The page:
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Destinations, Dreams and Dogs - International adventure with a fast-track family (& dogs) of Old World values, adopting the Russian-Italian-American good life on the go…!

Monday Mottoes – #117

college_homeOver Thanksgiving break, our college-age son visited with another friend in university. Actually, vice-versa. In other words, the friend came home from school and saw our son, who is also in school, but not away from home.

Are you following this?

The two of them got together, Petya driving his friend to play tennis. A coach who had known the thtwo from their illustrious high school tennis careers greeted the friend warmly with a “Long-time-no-see”, inquiring about school as the two guys headed for the courts. According to their account, the pair had just as much fun talking as hitting balls.

The next day, we chatted with the friend’s parents. Their son seemed hesitant to return to school. He had enjoyed a tremendous visit with family and friends. Another student heading in the same direction would be driving him 4.5 hours to his campus where he was in a top engineering program. And now he found it hard to leave.

college_classIt’s precisely for feelings like these that we encouraged our kids to do their college close to home. We enjoy being together. We like for them to spread their wings incrementally. Why suffer homesickness? Does it make one a stronger person? Right about the time that young people become old enough to be helpful, they are whisked away to an artificial atmosphere where the only responsibility they have is doing their own laundry, or showing up to classes or the dining hall, while your loved ones are far, far away.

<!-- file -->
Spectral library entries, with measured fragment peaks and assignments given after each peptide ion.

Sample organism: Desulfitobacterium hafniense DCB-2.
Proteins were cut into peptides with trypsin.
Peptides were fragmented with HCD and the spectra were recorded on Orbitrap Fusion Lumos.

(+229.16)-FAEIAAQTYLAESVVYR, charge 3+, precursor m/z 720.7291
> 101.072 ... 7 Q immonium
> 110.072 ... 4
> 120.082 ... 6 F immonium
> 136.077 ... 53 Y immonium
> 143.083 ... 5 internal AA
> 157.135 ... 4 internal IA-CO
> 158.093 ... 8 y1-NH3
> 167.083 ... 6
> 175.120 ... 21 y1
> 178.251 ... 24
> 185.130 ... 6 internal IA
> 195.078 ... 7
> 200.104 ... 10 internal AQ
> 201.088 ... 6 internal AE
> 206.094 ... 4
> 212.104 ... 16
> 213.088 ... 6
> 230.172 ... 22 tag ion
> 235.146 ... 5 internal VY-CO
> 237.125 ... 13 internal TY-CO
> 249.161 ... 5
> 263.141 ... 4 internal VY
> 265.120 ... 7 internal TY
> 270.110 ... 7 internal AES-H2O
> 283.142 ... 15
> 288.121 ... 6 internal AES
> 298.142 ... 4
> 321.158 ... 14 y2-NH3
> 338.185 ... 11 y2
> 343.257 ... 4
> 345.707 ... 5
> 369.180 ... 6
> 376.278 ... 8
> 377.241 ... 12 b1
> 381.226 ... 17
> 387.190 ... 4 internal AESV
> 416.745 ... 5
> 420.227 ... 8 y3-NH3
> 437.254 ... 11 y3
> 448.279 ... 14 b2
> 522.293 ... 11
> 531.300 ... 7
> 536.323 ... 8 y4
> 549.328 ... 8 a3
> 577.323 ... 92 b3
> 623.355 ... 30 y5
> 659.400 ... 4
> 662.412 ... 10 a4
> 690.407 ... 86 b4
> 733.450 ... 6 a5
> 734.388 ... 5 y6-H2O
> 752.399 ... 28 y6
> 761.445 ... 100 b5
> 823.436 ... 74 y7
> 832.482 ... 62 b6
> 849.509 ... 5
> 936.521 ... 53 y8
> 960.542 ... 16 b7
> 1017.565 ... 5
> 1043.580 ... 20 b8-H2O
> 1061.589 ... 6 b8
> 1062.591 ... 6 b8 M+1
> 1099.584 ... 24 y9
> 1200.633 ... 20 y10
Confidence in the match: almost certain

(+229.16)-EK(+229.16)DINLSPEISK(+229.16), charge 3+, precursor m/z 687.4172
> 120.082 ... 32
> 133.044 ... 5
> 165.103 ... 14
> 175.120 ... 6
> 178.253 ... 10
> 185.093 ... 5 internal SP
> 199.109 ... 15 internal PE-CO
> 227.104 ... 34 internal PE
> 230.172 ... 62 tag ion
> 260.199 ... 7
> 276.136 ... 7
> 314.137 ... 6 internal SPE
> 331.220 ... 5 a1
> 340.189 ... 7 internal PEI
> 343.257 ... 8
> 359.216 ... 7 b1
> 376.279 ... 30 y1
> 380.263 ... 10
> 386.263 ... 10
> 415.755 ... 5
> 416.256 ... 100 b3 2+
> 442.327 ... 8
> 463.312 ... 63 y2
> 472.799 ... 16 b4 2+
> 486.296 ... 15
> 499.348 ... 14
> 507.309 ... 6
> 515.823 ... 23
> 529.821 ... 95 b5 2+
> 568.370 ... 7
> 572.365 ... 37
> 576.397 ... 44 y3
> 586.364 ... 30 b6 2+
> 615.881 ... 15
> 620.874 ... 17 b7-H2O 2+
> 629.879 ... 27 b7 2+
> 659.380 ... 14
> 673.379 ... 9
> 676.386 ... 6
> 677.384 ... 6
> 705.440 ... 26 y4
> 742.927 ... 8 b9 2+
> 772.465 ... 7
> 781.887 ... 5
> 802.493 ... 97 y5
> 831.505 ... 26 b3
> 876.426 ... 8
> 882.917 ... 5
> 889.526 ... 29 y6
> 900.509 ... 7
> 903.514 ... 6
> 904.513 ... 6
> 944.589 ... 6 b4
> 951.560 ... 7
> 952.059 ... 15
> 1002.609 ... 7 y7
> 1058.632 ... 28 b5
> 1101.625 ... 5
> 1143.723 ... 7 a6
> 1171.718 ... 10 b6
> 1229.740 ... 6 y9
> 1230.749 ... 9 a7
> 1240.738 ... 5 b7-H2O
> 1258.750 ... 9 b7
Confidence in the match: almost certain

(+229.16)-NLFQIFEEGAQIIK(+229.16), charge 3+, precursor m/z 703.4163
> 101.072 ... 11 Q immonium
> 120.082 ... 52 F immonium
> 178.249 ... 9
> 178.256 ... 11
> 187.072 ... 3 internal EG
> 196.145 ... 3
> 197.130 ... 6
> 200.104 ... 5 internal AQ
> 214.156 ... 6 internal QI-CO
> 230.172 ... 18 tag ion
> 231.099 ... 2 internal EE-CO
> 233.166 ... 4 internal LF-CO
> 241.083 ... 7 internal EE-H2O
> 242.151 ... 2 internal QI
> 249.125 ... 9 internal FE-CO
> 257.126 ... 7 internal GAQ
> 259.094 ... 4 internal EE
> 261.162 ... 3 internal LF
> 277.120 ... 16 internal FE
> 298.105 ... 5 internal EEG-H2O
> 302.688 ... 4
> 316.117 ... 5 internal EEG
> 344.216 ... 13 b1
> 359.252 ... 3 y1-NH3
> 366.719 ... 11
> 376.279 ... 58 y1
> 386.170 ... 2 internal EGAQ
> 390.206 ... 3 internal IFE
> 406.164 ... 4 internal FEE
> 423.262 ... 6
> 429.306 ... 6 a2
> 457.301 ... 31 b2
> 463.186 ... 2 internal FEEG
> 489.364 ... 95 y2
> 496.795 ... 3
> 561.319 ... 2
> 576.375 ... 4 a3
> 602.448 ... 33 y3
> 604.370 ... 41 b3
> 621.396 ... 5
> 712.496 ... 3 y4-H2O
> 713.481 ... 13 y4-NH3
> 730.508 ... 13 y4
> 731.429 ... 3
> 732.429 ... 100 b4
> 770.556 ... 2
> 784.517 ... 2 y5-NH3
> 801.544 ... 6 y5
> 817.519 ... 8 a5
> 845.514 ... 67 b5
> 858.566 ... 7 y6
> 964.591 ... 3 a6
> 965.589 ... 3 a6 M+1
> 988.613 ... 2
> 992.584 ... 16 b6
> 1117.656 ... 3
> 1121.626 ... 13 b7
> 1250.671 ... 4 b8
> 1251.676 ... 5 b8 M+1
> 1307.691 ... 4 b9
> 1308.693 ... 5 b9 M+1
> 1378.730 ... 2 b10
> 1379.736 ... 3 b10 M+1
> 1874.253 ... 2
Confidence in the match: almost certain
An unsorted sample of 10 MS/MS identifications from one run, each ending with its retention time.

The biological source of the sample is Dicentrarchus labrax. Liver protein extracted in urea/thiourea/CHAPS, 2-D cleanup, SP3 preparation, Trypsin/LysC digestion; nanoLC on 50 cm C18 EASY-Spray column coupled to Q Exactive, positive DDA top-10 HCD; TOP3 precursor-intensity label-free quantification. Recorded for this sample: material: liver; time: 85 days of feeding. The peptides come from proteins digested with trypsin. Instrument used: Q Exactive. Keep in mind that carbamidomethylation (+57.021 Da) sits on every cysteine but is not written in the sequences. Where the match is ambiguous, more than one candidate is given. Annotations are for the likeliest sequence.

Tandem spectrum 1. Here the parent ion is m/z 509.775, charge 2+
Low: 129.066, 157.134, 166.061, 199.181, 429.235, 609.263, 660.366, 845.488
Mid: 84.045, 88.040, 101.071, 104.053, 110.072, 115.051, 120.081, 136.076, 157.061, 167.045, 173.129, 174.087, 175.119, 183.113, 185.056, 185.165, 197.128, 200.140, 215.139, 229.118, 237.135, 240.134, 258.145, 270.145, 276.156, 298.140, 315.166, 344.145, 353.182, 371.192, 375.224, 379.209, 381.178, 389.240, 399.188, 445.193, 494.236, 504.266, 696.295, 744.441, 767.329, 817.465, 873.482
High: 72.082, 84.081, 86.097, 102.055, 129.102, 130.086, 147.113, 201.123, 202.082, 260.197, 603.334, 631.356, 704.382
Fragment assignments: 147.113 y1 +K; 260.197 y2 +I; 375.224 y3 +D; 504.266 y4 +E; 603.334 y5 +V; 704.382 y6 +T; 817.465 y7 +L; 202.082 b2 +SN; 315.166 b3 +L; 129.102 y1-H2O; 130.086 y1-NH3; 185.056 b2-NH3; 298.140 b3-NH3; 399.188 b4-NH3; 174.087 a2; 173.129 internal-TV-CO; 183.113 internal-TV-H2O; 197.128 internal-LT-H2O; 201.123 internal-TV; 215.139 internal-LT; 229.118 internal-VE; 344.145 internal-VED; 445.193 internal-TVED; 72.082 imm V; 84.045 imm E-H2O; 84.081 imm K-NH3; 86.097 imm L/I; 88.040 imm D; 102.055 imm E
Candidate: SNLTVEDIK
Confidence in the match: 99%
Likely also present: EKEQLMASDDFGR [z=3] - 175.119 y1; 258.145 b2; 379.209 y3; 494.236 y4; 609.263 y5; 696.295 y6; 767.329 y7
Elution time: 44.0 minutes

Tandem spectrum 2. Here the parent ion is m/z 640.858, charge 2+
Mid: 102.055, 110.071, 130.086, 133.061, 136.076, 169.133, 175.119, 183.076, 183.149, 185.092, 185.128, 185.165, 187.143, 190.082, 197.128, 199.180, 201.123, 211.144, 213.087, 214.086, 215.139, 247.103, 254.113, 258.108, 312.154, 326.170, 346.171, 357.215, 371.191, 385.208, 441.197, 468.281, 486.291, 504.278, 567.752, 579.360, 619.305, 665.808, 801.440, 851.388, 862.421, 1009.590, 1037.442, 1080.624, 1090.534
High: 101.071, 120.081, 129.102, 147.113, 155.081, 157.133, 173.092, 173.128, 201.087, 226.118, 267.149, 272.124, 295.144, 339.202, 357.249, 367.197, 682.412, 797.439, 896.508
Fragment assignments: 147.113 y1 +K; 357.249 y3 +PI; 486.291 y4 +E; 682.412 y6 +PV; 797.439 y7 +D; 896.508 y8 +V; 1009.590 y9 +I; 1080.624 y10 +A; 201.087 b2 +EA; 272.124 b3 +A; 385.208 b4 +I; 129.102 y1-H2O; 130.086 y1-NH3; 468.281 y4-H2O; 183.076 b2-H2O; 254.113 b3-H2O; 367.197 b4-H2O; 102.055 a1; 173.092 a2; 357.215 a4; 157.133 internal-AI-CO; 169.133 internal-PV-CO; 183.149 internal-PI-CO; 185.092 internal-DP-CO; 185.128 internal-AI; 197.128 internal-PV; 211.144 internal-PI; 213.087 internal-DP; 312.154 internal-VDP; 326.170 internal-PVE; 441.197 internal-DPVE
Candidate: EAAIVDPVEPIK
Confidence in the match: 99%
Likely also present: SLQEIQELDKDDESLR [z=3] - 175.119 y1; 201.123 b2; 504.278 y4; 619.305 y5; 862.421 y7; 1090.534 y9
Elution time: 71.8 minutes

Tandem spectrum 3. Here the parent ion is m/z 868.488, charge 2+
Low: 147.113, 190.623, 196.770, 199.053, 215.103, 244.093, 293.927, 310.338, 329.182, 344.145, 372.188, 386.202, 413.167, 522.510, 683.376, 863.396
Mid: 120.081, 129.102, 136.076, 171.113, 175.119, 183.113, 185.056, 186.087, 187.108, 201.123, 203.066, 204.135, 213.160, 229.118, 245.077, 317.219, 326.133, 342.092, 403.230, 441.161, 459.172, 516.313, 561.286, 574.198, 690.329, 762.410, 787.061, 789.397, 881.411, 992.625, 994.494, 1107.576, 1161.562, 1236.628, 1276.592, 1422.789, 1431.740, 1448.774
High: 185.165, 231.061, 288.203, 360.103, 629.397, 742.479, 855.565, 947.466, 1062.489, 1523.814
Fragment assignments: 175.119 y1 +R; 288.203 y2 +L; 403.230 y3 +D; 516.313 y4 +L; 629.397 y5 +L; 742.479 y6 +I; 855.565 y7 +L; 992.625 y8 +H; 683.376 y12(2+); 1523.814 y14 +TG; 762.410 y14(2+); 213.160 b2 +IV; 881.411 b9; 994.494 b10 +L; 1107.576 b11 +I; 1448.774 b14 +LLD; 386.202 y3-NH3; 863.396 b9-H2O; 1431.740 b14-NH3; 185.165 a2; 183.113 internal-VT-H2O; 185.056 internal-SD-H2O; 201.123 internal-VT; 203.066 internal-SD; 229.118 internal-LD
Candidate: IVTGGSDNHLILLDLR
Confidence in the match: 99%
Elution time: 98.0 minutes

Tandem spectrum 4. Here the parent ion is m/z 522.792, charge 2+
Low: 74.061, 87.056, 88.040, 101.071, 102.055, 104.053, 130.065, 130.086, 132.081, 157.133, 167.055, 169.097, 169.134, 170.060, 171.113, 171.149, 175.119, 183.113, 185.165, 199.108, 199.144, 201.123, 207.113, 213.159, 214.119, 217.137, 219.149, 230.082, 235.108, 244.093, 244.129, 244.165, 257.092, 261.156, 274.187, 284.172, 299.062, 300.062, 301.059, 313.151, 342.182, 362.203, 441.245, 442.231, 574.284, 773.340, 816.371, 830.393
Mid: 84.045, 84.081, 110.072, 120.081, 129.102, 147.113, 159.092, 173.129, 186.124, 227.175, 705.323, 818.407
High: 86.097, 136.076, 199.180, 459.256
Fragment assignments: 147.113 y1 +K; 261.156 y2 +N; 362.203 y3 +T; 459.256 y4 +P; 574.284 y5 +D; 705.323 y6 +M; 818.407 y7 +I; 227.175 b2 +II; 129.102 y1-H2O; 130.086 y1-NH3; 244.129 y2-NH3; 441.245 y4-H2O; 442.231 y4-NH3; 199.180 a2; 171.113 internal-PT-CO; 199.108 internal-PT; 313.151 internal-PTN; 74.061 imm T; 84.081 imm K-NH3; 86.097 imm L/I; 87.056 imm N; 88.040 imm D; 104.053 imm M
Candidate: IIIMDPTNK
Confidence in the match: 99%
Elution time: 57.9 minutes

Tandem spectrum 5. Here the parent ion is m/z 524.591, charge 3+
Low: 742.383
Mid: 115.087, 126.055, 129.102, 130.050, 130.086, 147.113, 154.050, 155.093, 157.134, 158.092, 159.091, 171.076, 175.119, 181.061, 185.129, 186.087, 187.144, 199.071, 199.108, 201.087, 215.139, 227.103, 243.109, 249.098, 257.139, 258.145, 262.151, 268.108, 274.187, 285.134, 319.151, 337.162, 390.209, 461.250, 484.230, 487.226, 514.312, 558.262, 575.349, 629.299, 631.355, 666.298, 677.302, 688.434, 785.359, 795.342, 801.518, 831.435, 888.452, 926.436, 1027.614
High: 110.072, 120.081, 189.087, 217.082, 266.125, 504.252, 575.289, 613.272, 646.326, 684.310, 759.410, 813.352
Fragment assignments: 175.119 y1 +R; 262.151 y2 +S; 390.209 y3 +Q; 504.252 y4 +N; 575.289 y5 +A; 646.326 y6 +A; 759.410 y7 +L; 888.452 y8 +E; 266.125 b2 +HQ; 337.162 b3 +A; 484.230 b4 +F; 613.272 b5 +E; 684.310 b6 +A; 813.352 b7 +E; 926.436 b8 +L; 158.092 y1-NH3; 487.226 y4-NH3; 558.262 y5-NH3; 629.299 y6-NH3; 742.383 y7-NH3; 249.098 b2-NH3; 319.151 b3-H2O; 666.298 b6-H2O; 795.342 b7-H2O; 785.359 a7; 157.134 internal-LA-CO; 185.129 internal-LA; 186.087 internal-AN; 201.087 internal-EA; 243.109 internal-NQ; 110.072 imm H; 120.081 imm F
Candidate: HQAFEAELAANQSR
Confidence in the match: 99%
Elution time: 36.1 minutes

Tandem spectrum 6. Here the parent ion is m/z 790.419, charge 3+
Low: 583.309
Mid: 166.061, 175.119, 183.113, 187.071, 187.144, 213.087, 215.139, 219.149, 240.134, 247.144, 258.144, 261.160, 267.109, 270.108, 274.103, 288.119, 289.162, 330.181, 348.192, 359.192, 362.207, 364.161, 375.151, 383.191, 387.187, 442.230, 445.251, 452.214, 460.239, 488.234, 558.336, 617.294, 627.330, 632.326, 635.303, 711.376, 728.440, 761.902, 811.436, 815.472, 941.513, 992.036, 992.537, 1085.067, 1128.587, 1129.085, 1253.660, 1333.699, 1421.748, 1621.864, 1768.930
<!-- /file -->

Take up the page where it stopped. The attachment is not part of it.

Conjures up many conflicting emotions.

Which brings us to today’s motto:

“To be human and to be adult means constantly to be in the grip of opposing emotions, to have quote-Stephen-Fry-to-be-humandaily to reconcile apparently conflicting tensions. I want this, but need that. I cherish this, but I adore its opposite too.” ~Stephen Fry

There you have it: grappling with opposing emotions. Maturity remains that sliding scale that adjusts when we are ready and has not so much to do with circumstantial stimulants as much as we give them credit. Maturity means rising to the challenges of life and taking care of business. It need not involve loss or heartache. Instead, it’s more about taking responsibility, a trait which may be developed near or far, in good times and in trying times. So why does our society push young adults away, precisely at the juncture when they are making some of the most important decisions of their lives?

Everybody has conflicting emotions at times. For family or friends to be close by at these critical moments is a strategic gift.

Happy Monday, everyone!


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